You Can Have a Breakfast Club Anywhere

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Sometimes high school can be a puzzle, tricky and complicated. John Hughes, the director of the iconic 80’s film The Breakfast Club, kept it simple by taking the stereotypes of cliques and clumping them in a Saturday lunch detention.

Stuck in a room together was a brain, a beauty, a jock, a rebel, and a recluse. Different as they were in the social ladder, their situation wasn’t ill-fated, but seemed so in the beginning of the movie. The characters come to realize they are more alike than they thought.

At first, they saw each other as their school personas, but as they started talking the social barriers fell and started to get to know one another. They shared how they got into detention. Bender, the rebel, pulled a fire alarm. Claire, the princess, ditched school to go shopping.  Andrew, the jock, taped a hairy nerd’s butt cheeks together, which injured him when it was removed. Brian, the brain, brought a flare gun to school and it went off in his locker. Allison, the basket case, had nothing better to do. Talking even more led to them sharing the deeper truth of what brought them together. The source of what led to their misbehaviors were family problems.

The truths laid on the table that Saturday morning made high school’s tricky and complicated puzzle seem easy to solve. They fit together perfectly even with their differences and faults.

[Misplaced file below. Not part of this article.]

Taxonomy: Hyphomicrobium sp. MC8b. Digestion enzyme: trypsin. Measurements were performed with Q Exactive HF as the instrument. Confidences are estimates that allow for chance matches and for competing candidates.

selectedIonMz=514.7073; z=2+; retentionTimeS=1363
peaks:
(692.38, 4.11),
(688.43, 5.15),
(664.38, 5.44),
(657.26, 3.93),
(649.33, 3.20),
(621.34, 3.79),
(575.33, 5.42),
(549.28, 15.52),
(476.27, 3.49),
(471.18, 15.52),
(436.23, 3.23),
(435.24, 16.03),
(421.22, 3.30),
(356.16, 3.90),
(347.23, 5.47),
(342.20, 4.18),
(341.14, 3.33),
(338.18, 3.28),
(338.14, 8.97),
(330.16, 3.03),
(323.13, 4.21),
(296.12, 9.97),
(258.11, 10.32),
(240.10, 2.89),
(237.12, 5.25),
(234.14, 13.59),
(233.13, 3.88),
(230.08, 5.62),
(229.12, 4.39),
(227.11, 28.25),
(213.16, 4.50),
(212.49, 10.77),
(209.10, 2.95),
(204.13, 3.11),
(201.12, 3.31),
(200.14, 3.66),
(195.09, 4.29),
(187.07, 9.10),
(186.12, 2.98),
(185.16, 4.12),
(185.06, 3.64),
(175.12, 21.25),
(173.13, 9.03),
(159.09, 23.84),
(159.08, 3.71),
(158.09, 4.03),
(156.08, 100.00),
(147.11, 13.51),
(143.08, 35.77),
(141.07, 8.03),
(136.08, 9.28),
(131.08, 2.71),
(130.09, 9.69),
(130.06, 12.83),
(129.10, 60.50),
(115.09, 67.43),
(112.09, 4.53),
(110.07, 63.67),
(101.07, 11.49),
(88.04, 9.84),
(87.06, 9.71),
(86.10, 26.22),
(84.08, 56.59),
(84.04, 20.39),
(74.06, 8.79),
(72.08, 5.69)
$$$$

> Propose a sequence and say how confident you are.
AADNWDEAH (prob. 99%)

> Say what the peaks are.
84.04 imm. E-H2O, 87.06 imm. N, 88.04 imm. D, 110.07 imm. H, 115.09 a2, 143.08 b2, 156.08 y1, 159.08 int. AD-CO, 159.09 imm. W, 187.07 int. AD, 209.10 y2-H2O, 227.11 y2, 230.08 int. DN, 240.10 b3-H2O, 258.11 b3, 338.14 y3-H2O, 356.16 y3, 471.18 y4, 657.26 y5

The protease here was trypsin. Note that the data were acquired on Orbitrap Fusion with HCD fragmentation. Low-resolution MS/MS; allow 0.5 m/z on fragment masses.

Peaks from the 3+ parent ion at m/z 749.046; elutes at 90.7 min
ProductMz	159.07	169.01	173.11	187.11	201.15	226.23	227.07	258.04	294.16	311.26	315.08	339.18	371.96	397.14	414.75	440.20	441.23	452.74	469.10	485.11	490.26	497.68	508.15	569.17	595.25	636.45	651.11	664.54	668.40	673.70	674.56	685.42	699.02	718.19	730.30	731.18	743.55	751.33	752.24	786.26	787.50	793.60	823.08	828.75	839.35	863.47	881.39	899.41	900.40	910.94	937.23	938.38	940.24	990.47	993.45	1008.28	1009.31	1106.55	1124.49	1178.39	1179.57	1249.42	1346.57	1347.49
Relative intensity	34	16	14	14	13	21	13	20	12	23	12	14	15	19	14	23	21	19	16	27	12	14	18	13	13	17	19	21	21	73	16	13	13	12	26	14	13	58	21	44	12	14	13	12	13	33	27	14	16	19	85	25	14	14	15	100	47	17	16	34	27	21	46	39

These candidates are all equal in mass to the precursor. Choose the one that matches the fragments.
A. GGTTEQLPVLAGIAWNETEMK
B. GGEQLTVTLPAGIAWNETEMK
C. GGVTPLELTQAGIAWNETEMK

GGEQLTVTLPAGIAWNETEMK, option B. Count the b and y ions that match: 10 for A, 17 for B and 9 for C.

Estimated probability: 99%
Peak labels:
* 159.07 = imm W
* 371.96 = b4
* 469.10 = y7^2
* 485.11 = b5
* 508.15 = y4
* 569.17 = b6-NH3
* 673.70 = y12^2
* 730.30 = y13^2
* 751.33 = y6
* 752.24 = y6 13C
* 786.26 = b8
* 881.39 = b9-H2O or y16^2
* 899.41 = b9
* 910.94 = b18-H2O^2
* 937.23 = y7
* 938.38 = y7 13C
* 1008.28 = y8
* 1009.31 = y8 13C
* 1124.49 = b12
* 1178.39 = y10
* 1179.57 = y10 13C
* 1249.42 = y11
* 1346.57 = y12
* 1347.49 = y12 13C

And this is how they responded to Mr. Vernon’s writing prompt, beginning their note; “Dear Mr. Vernon, we accept the fact that we had to sacrifice a whole Saturday in detention for whatever it was we did wrong. But we think you’re crazy to make us write an essay telling you who we think we are. You see us as you want to see us – in the simplest terms, in the most convenient definitions. But what we found out is that each one of us is a brain, an athlete, a basket case, a princess, and a criminal.”

“You see us how you want to see us” can be applied to VHS or any high school. The key to the lasting popularity of that film is its message, because we all know in our hearts that people put up fronts and hide their true selves but simply talking to a person and not judging them is key.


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